Continuing To Love Your Crazy Cat: Helpful Tips And Reminders
Oh no, the cat's done it again!
Whether you've adopted your feline friend from a local shelter or simply had your cat or kitten show up at your door, you know exactly how easy it is to fall for those four-legged creatures. They may act shy, bold or scared when first getting acquainted with you but it doesn't take long for them to become part of your everyday life. Having said that, I believe it's essential for current or future cat parents to keep the feelings of love and patience abundant even after their initial cuteness starts to wear off. And if you haven't had a cat living with you for a long period of time, sometimes the only thing keeping you from going a little crazy is their cute faces and silly demeanor. While some cats are more difficult to keep up with than others, it is important to realize that every cat can become a wonderful companion.
We've all heard stories about the things that cat's do to make us humans crazy. I remember hearing numerous complaints from friends and family members about their feline companions. Stories about cats scratching the furniture, leaving cat hair on virtually everything, tearing holes in your clothes and puking up their too quickly eaten food kept me away from wanting to become a cat parent. But after watching many cat videos, rescuing a starving kitten, and googling different cat behavior, I knew there had to be some positive experiences with slightly more difficult cats that were not being told.
My Experience: I adopted my first cat, Maxwell, from a local shelter. He was 1 year old and wasn't getting the same attention as the younger, smaller cats. Maxwell struck me as a calm, friendly, and observant cat. I decided to take him home after spending time with him. However, after a few days, I began to wonder why I had decided to take home this black and white creature. He didn't sleep at night, meowed loudly whenever I left him alone, and didn't like to be pet for more than a few seconds or be held at all. Not to mention he chewed on anything resembling feathers or string. As months passed, I continued to take care of him and hoped that eventually he would grow out of his ruthless behavior. I was patient with him even when he ruined my clothes, pulled up the carpet, got into the cabinets, knocked over the trash and continued to wake me up every night. It was tough! Gradually, things started to improve and one morning I woke up and realized he had slept the whole night at my feet. I felt victorious that I had made progress and knew that I had to continue giving him the proper attention to get him to trust me even more. After almost 2 years of loving him and taking precautions for his curious nature, he is now a trustworthy cat to leave at home (most of the time).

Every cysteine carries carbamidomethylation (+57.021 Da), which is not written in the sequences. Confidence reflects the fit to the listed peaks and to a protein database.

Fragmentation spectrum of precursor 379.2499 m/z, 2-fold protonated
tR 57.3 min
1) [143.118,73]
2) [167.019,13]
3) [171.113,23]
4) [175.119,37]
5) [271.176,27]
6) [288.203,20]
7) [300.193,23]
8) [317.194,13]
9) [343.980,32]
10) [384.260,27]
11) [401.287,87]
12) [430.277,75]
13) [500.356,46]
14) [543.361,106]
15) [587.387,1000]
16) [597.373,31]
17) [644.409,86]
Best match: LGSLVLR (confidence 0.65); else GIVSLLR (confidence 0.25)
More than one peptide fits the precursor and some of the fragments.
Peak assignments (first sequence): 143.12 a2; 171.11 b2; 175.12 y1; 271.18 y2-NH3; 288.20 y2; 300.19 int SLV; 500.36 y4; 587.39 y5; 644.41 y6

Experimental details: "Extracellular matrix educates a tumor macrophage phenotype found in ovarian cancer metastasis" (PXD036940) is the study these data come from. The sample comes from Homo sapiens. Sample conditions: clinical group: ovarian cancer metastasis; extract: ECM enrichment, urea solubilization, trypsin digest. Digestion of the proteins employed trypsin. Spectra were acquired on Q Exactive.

I think what helped me overcome the difficult stages of looking after a rambunctious cat was the fact that I could utilize my ability to find common ground in an uncomfortable situation. On top of this, I have always had an abundance of compassion and sympathy for animals making it a little easier to relate to a pet's situation. If you put yourself in your cat's situation, it becomes easier to continue to give them the same amount of love and attention as you did when you first brought them home. How would you react if you were transported to an unfamiliar home with unfamiliar faces all in one afternoon? Like people, cats have their own personalities, emotions, bad days, good days, favorite foods, and bad habits. Once you begin to realize that you both need to eat, sleep, release energy and get regular health check ups, it'll be easier to forgive their mistakes. It may help to keep in mind that you probably don't follow all the rules all the time either!
Another thing I'd like to mention if you are having a hard time forgiving your cat's behavior is that cats are raised in a variety of environments (just like people). If you haven't been in your cat's life from the moment of birth, you cannot possible know what they have gone through in the time before they met you. You may have an idea of what their life was like but you can't relive it. This is especially true for shelter cats. If you've recently adopted an older cat, realize it may be harder for them to adjust to changes in their environment and that some cats may be used to certain treatment (good or bad). It is perfectly fine to be frustrated but knowing how to handle your frustration is key. Knowing when to step back and analyze the situation can be useful for new cat parents and for cat parents who want to continue to keep the bond that they share with their furry friends.
Trust is important.
Simple guide to reacting to your cat's behavior